We identified 5259 children and adolescents, of which 79% were male, with an incident ADHD diagnosis from the LHID between 1996 and 2013. Among this ADHD cohort, 2252 (42.8%) individuals with ADHD had not used any ADHD medication, while 3007 participants (57.2%) had used ADHD medication (1055 (20.1%) had used ADHD medication between 1 to 90 days and 1952 (37.1%) had used it for more than 90 days).
Of these, 661 (12.57%) children and adolescents had diagnoses of influenza during the follow-up period. Among them, 340 (51.43%) did not use methylphenidate, 124 (18.76%) used methylphenidate for less than 90 days, and 197 (29.80%) used methylphenidate for more than 90 days (p < 0.001). The detailed demographic data, comorbidities, and medication use are provided in Table 1. In the groups with methylphenidate use, more patients tended to be male, older, and less urbanized compared with the group without methylphenidate use. No significant differences were observed in physical or psychiatric illness and sedative/benzodiazepine/anxiolytic medication use among the three groups (Table 1).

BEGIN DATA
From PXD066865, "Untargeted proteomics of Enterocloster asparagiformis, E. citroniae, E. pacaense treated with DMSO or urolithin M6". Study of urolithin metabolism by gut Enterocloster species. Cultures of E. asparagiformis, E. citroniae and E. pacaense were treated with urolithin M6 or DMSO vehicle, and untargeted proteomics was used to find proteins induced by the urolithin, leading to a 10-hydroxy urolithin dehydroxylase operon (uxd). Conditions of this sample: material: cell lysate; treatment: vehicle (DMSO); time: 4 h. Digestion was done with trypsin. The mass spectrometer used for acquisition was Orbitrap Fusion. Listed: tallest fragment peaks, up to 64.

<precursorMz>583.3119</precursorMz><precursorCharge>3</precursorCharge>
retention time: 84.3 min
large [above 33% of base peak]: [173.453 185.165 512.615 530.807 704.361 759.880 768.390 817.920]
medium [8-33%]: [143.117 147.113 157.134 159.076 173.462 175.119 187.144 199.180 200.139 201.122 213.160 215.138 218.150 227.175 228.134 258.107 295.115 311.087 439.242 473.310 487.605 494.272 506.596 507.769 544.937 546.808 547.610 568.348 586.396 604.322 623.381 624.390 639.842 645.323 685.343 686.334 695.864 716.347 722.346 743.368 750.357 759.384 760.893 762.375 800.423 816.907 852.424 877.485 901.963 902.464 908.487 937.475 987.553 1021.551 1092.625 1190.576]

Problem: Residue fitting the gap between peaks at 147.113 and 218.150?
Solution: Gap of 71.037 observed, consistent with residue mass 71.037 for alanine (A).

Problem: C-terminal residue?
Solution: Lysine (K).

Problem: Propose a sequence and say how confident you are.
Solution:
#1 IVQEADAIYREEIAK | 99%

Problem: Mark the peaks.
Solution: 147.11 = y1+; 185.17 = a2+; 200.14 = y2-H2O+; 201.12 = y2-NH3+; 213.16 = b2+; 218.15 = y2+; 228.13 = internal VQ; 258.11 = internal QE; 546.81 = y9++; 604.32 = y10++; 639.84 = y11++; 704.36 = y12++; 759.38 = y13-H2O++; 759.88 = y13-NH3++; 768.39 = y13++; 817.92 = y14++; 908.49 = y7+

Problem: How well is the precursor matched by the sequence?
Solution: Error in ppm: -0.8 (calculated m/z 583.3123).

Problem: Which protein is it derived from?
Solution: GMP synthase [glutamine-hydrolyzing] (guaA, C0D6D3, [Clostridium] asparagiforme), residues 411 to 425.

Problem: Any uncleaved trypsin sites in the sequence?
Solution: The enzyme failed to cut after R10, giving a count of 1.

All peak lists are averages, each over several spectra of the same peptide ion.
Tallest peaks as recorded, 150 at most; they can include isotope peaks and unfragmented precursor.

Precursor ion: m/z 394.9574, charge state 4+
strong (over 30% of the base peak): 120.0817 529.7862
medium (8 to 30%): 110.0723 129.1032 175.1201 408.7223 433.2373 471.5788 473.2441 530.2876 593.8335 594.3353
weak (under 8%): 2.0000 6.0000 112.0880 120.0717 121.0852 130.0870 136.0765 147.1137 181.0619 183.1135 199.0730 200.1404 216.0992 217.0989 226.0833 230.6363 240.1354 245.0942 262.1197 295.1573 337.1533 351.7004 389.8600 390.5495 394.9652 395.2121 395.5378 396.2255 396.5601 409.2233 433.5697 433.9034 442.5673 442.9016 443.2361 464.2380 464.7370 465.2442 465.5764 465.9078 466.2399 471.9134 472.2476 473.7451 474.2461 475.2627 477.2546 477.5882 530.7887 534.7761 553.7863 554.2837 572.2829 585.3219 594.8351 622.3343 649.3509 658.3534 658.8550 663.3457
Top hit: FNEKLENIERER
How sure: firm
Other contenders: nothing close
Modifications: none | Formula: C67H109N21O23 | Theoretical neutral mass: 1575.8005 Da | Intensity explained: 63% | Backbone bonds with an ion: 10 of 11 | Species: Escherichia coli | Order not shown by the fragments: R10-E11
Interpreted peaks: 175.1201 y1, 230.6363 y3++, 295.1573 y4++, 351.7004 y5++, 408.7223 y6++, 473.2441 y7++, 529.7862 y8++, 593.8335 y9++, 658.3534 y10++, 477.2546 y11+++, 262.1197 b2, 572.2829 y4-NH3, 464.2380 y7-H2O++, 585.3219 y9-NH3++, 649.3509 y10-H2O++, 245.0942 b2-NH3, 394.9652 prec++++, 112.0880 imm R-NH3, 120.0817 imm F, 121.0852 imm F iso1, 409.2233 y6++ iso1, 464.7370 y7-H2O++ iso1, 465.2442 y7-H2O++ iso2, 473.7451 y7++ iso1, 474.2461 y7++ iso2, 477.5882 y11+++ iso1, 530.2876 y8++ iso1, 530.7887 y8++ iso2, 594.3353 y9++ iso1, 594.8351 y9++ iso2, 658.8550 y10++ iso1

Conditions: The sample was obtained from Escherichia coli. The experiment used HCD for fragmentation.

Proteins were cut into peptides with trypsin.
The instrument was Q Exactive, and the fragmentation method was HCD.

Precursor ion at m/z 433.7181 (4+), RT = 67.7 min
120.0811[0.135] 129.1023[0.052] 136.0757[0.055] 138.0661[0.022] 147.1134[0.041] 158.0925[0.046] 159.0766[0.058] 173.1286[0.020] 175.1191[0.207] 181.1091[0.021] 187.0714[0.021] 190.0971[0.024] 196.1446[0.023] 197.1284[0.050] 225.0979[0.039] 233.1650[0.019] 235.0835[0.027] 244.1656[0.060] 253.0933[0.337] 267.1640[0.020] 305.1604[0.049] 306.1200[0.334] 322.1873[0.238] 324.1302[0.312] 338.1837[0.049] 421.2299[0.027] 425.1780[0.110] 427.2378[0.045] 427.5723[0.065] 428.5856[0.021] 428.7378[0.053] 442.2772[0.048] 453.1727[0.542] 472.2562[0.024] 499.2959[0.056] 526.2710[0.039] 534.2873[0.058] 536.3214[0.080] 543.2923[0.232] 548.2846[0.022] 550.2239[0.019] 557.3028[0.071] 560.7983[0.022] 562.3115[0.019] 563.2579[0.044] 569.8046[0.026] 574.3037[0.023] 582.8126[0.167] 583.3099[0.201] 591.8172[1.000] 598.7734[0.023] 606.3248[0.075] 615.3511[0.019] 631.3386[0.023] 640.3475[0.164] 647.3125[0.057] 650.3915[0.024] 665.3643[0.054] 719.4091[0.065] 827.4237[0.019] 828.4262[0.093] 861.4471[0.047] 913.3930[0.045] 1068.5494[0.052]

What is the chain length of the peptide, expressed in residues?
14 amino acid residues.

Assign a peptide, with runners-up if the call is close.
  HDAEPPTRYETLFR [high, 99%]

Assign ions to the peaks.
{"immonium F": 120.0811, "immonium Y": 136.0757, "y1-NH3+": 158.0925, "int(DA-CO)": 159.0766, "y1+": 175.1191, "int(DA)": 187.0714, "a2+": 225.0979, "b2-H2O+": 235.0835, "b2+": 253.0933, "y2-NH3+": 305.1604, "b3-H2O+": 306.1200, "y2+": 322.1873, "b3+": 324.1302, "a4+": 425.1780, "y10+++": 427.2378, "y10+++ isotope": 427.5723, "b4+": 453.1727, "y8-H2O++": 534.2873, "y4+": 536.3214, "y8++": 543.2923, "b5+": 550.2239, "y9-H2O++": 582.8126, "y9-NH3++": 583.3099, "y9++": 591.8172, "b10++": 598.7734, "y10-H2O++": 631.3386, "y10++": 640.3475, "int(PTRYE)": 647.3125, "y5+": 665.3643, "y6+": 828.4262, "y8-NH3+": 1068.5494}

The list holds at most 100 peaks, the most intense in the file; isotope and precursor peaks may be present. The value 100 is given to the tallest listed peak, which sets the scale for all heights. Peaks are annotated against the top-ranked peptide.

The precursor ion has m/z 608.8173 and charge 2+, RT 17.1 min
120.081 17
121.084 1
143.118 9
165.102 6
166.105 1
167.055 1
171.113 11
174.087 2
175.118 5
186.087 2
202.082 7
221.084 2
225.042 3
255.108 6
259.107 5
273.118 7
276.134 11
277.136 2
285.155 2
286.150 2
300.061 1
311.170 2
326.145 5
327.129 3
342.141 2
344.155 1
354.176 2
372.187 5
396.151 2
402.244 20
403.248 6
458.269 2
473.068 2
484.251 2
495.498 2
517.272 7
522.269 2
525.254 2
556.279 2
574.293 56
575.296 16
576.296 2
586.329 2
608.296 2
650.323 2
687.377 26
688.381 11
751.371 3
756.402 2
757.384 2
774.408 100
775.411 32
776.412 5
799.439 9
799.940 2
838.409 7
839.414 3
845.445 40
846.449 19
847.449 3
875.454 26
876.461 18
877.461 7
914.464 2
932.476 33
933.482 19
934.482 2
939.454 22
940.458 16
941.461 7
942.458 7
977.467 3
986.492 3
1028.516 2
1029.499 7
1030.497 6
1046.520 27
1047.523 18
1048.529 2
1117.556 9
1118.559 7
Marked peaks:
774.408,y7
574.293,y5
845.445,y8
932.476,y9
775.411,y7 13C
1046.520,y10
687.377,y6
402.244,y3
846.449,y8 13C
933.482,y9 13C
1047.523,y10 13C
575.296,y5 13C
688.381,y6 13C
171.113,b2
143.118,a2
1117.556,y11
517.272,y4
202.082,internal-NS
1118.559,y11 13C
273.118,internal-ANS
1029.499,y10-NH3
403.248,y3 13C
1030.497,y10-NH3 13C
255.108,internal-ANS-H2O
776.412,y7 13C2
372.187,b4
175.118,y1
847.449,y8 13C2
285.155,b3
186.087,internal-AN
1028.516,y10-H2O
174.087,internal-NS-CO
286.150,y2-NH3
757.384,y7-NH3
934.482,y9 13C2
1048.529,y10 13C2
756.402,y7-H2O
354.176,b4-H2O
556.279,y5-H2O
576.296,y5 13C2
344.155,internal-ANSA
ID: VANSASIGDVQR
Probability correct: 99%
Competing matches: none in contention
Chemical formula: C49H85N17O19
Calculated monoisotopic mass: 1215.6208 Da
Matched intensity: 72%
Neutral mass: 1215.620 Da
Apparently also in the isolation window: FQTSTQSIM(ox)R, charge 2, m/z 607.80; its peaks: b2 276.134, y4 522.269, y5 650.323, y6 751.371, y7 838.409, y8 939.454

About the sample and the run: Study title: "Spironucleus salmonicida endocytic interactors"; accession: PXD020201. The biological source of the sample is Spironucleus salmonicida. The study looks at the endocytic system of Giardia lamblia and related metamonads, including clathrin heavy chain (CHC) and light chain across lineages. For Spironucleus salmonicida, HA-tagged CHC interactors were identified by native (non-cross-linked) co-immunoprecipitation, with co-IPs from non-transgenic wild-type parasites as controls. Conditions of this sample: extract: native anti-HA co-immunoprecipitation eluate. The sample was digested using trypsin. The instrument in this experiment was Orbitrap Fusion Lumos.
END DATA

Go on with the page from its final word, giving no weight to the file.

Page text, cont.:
Table 1 Characteristics of ADHD Youths with and without MPH Usage
Adjusted HRs of Influenza for Children and Adolescents with ADHD
Table 2 presents the results of the fully adjusted Cox regression model after controlling for gender, age, level of urbanization, psychiatric or physical illnesses, and medication use (sedative/hypnotics/anxiolytics). The results indicate a statistically significant reduction in the incidence of influenza in patients with ADHD who were prescribed methylphenidate for more than 90 days (HR: 0.62, 95% CI: 0.52–0.75, p<0.001). However, this was not observed in the group of ADHD patients who used methylphenidate for 1–90 days (HR: 0.69, 95% CI: 0.89–1.05, p=0.12). An additional factor with a statistically significant association with the incidence of influenza was the comorbidity of allergic rhinitis (HR: 1.34, 95% CI: 1.04–1.73, p=0.021). The cumulative incidence of influenza according to methylphenidate prescription is presented in Figures 2 and 3.